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EPA data indicate that at least three facilities store iron blast furnace slag in
stockpiles, slag pits, or temporary storage units. In 1988, over 14.6 million cubic meters of
iron blast furnace slag was accumulated in active waste management units. Some of this
material can be mined and utilized. In the Report to Congress, EPA indicated that in the
future, most primary iron producers in the U.S. are expected to modernize their blast
furnaces and install slag granulation facilities, resulting in greater availability of GGBF slag
for use in cement and concrete.
B. Benefits of Recycling
By all measures, the United States generates more solid waste (including municipal
solid waste, construction and demolition debris and non-harardous industrial waste) than any
other country in the world. While the rate of increase of waste generation has slowed over
the last 10 years, amounts generated -- as measured on a per capita or total basis -- continue
to grow. The occurrence of regional waste disposal capacity shortages and the difficulty in
siting new disposal facilities continue to plague state and local decision-makers responsible
for managing solid waste -- creating national concern. In RCRA, Congress acknowledged
the importance of recycling in helping to alleviate these problems and recognized that
recycling is not merely the collection of materials, but includes the manufacture of products
with these materials and the purchase of recycled content products by consumers.
RCRA section 6002 established the government buy-recycled program, which uses
Federal purchasing' power to stimulate the demand for products made with recovered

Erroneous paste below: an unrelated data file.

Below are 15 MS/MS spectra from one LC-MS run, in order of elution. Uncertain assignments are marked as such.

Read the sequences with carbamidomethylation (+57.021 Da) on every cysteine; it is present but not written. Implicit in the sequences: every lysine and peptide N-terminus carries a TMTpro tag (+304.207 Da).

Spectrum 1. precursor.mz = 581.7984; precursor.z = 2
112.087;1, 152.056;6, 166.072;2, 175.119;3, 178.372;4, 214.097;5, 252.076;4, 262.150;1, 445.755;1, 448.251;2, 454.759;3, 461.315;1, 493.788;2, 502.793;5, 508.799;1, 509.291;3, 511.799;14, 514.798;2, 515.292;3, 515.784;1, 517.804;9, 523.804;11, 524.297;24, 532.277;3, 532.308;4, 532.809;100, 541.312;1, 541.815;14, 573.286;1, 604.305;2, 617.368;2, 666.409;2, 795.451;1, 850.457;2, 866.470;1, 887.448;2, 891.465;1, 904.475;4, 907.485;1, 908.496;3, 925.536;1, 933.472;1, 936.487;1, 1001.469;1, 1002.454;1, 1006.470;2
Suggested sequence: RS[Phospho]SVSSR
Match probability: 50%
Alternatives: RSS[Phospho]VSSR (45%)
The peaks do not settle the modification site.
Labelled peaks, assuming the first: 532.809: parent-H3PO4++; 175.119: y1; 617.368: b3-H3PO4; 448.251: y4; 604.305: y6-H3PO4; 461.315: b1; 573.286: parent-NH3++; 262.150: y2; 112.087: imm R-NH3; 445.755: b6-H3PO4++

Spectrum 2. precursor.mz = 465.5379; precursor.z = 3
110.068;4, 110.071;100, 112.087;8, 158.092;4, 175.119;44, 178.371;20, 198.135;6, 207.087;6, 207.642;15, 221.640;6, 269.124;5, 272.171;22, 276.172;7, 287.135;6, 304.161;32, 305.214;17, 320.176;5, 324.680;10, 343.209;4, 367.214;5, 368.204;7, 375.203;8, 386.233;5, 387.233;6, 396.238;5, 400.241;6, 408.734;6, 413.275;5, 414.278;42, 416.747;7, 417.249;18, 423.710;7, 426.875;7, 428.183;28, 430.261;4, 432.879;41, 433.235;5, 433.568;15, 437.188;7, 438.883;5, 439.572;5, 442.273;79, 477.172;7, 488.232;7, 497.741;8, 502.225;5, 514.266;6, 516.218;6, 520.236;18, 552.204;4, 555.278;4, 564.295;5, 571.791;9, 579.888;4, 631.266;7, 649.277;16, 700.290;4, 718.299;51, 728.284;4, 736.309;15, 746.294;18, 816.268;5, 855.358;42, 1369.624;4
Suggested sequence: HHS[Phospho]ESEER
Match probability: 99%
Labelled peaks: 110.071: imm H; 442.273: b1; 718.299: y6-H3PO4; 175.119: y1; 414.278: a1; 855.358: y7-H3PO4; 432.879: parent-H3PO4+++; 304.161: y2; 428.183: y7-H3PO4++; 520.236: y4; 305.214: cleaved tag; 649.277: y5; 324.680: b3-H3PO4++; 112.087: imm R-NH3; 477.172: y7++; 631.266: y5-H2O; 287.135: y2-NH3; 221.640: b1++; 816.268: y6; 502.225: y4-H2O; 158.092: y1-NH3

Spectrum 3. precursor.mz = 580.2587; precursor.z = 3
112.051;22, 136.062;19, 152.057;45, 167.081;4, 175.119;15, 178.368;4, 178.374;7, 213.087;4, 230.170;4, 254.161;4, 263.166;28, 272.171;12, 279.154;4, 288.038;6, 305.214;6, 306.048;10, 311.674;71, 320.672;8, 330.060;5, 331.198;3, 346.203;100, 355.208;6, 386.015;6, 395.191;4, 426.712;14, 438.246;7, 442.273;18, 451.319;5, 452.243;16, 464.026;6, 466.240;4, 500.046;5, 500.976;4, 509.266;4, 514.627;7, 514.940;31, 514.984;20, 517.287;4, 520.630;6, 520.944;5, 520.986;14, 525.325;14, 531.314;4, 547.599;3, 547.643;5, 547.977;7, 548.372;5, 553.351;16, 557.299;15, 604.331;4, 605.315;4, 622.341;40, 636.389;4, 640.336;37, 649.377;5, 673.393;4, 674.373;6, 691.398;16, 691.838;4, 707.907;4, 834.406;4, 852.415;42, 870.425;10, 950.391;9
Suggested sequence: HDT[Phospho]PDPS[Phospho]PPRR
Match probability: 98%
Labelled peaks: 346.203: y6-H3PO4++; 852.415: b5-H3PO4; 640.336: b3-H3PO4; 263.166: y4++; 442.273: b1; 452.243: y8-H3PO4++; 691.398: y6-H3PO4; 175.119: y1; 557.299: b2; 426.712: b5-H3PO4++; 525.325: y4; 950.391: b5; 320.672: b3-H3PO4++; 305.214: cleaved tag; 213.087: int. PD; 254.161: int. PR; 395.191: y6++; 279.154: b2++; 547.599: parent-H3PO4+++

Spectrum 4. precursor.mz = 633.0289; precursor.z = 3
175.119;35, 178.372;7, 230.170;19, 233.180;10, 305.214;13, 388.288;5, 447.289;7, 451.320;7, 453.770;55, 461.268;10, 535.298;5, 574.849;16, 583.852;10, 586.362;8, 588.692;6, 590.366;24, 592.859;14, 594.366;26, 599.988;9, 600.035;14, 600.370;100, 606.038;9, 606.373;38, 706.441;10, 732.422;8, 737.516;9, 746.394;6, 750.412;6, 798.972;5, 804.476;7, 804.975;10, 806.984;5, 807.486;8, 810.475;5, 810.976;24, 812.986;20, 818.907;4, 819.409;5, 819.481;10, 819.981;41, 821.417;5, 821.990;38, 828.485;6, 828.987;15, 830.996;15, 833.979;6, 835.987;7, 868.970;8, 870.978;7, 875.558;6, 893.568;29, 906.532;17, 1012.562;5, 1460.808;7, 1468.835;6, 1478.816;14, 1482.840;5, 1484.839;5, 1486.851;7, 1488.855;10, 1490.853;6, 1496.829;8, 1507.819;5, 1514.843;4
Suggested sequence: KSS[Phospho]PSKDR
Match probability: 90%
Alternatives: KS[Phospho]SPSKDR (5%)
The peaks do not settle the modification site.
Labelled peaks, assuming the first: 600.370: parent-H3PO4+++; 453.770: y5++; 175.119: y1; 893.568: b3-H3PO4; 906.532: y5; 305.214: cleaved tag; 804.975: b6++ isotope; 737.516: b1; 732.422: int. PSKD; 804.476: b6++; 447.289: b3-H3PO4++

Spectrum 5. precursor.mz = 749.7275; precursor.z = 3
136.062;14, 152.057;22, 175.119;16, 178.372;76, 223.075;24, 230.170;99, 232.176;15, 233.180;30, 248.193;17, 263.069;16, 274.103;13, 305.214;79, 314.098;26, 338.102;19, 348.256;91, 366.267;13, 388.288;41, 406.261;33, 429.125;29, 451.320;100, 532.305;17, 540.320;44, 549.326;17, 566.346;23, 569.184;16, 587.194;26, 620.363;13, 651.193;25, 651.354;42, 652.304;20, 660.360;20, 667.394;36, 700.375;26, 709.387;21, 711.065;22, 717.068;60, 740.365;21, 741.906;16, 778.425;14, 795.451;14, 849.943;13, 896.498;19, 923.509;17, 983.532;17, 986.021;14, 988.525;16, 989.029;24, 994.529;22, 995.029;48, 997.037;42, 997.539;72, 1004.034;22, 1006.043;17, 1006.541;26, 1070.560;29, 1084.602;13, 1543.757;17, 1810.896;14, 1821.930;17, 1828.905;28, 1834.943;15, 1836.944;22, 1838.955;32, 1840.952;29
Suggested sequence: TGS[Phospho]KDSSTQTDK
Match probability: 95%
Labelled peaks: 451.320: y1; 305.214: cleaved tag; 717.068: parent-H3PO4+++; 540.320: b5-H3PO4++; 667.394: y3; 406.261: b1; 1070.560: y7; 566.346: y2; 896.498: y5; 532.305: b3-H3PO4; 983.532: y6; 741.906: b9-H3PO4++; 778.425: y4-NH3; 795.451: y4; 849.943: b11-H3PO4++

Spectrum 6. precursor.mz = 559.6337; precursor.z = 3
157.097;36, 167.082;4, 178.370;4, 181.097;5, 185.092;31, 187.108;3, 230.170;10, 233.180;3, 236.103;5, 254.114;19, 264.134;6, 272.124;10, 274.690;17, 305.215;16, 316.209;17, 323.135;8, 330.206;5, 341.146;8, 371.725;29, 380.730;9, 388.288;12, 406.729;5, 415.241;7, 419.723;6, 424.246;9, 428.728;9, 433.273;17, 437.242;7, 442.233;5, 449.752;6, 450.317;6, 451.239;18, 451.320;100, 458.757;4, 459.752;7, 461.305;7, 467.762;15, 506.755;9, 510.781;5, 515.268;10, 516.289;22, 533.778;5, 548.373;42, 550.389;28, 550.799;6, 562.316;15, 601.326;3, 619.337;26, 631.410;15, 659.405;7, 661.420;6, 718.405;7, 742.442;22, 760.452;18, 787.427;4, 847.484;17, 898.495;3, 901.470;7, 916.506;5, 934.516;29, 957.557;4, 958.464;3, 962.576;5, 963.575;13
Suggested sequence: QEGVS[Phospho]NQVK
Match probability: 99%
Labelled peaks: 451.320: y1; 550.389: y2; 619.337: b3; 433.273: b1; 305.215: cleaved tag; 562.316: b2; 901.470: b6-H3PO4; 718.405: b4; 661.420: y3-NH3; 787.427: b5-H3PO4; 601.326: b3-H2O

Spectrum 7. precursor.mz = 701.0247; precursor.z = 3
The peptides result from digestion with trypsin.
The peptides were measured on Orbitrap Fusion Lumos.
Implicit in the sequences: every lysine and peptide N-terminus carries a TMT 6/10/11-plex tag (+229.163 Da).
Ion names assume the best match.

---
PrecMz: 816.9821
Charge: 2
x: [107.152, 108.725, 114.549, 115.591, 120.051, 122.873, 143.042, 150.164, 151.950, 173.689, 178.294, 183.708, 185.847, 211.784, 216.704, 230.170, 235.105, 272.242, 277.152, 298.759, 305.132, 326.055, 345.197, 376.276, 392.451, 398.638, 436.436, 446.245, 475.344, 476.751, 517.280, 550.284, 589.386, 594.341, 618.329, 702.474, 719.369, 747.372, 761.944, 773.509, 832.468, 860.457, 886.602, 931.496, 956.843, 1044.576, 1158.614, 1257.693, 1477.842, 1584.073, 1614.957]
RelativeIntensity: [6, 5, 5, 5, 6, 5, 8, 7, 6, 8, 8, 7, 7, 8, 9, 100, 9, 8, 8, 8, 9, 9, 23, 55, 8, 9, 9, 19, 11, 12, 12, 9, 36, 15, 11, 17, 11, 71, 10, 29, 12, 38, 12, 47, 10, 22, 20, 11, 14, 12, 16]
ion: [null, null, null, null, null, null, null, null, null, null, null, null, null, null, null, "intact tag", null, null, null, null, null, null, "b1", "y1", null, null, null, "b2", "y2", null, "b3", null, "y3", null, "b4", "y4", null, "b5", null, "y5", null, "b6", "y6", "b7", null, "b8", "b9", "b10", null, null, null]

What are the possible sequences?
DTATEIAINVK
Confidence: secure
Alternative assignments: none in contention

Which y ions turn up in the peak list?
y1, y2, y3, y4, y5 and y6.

materials. The statute does this by requiring EPA to issue guidelines to be used by Federal
agencies. to procure recycled content products. President Clinton's Executive Order 12873
further bolsters the Federal government's commitment to buy products containing recovered
materials by streamlining" the process used by EPA to designate these items.
Executive Order 12873 recognizes that the Nation's interest is served when the
Federal government makes more efficient use of natural resources by. maximixing recycling
and preventing waste wherever possible. The E.O. also recognizes that the Federal
government should -- through a&-effective waste prevention and recycling activities -- work
to conserve disposal capacity, and serve as a model in this regard for private and other
public institutions. In some instances; the use of recovered materials in manufacturing can
result in significantly lower energy and material input costs than when virgin raw materials
are used. Aluminum recycling, for example, can save up to 97 percent of the energy
reqirements for making new aluminum, as compared to the use of bauxite. Use of
recovered materials may reduce the generation and release of air and water pollutants often
associated with manufacturing (including air emissions that contribute to the level of
"greenhouse gases" and ozone depletion). Air pollutant reductions of nearly 25 percent have
been associated with the manufacture of glass from recovered materials, while reductions
from the manufacture of steel and aluminum can he as high as 85 percent and. 95 percent,
respectively, when recovered materials are used. Additionally, water pollutant reductions in
the manufacture of steel and aluminum can be is high as 75 percent and 95 percent,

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